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What's This Episode About?
A look at the foundation of the Financial Independence movement. Learn what Financial Independence is and what are the biggest areas of your financial life that you can address to start your journey towards F.I.
Meet Today's Guest
Brad Barrett is the co-host of the ChooseFI Podcast. He's a CPA who left the corporate world in 2015 thanks to 15 years of diligent savings and the passive income he earns from his websites.
For more of Brad's thoughts on financial independence checkout Episode 21 and Episode 38 of ChooseFI, the Pillars of FI and the Why of FI. Also check out the Choose FI Facebook group with over 35,000 members!
Fear of FIRE
When I first heard about financial independence, I thought “this sounds great”, but it also sounds intimidating because it's a big concept and it’s hard to know what you are supposed to do? How do you even get started?
And that's when I came across ChooseFI and episode 21 all about the Pillars of FI, the foundation of financial independence. I know that there are many pieces to it, but I wanted to have a chance to talk with you about some of some of the bigger components of those pillars.
Your Financial Independence Number
The biggest starting point, and I'm not sure that this was an explicit pillar, is know your F.I. number. So, for me (Brad), F.I. comes down to controlling what you can control. And for most people that's the expenses side the gap.
The gap is your income minus your expenses. That's the money that you have leftover. So, there's two ways to approach that. You can lower your expenses, or you can raise your income.
I don't like to go after things that are going to be impossible right from the outset. Small wins matter to people. Getting those small wins at first where you can create a little momentum. Psychological momentum is huge. You've seen a retirement calculator. They ask what's your current income? But to me that is a BS metric because your current income has a savings component built into it or you can’t reach retirement. You'll never stop working if you're saving zero, right?
The 4 Percent Rule
Instead of income as a starting point go with expenses. And there's a very famous study called the Trinity Study, which is far beyond the confines of a short podcast. But basically, there the four percent rule of thumb as we call it. If you have a pot of money, you can take out roughly four percent of it every year and that money should last you at a minimum of 30 years. Hopefully many, many years longer.
There's like a 96 plus percent probability that this will work. Obviously, I'm not sitting here guaranteeing this, but we use that as a metric. Let's say your yearly expenses are $40,000 and you're applying this four percent rule. You would need $1,000,000 to make this happen because four percent of 1 million is $40,000. It's just the inverse of that 25 times rule.
This is truly a guideline, but it at least takes the uncertainty out of it. For so many people, you go to that online calculator and they say you need $7 million to retire. What do you do? You shut off mentally, right? Who could possibly save $7 million? But what can you do? You can control your expenses? You can start on that tomorrow.
Maybe you're not going to sell your house and sell your car and do all this other nonsense tomorrow, but you can start controlling your expenses. You can get a sense of where your expenses are whether it's early retirement or traditional retirement.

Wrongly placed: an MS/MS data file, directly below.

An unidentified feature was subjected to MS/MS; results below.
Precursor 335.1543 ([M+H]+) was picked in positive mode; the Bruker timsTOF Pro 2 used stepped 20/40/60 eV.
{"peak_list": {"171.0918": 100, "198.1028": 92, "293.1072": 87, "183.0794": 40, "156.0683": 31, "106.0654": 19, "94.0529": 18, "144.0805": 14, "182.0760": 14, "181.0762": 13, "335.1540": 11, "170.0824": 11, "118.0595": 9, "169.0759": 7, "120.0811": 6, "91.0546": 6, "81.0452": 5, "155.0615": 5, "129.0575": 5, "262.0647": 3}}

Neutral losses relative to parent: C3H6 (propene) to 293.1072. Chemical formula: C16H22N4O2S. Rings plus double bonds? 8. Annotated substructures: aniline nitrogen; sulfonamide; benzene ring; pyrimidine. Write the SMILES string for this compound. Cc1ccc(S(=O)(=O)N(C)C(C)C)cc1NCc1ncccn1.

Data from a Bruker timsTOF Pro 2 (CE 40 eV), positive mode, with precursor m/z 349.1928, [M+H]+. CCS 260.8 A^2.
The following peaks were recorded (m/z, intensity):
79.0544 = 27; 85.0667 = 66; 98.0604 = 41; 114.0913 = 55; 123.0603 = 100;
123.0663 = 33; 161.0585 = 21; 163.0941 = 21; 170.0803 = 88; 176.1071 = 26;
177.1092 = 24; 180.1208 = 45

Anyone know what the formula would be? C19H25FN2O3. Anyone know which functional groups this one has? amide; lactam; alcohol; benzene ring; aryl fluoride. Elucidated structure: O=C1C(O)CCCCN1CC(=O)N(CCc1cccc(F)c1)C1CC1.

Financial Independence Pillar 1 – Buy a Cheap Car
We (Brad and his Wife) drive old cars. We both have 2003’s. I've got a Honda. She has a Toyota. We’ve driven these cars have well over 100,000 miles. We haven’t had car payments for 7 to 10 years, that’s $500 to $600 a month, minimum.
Financial Independence Pillar 2 – Invest in Low Cost Index Funds
You can take this money and invest it in low cost index funds. We (Brad) believe in low cost index funds generally. (Brad) I'm a CPA, but even still, I don't have the time to beat the market. I control what I can control which is the fees on my investments. So, I don't go to an expensive advisor. I don't buy mutual funds with a 1.3% expense ratio.
I buy low cost index funds, generally from Vanguard, but Fidelity and Schwab have very comparable options as well. I believe if I matched the market over a 50-year period, I'm a very, very happy man.
Going back to the car, that's enabled us to save probably over $100,000 compounded over a 10 plus year period. I mean that's astronomical for one change. And I still have these wonderful cars that look great and drive perfectly. I don't care if I have a Mercedes or my 15-year-old Honda, it gets me where I need to go.
I think when you embrace what financial independence is and you say, well I would really like a nice car, but I would also really like to not go to work. It starts to shift your mind and you say, a nice car is great and all, but I'm going to get much more enjoyment out of spending more time with my family, getting to travel and do these things that I couldn't do if I had to work.
Financial Independence Pillar 3 – Buy an Affordable Home
I (Brad) retired from my corporate job at 35 after 14 years. It was living in a house that was just not that expensive, albeit we had a beautiful four bedroom house in the nicest part of the Richmond Virginia Metro area. But we didn't buy the mcmansion even though we could “afforded it”. Our mortgage was $1,100, which is nothing in the grand scheme of things. It was having these low-cost cars, these older cars that we had no car payment for years.
It's like you're trading, you're trading one thing for another. You have a finite amount of resources and you can choose where it goes. You can put an importance on it and say, hey, this right here is way more important to me, so I'm willing to give this other thing up because I can live without it. There are workarounds.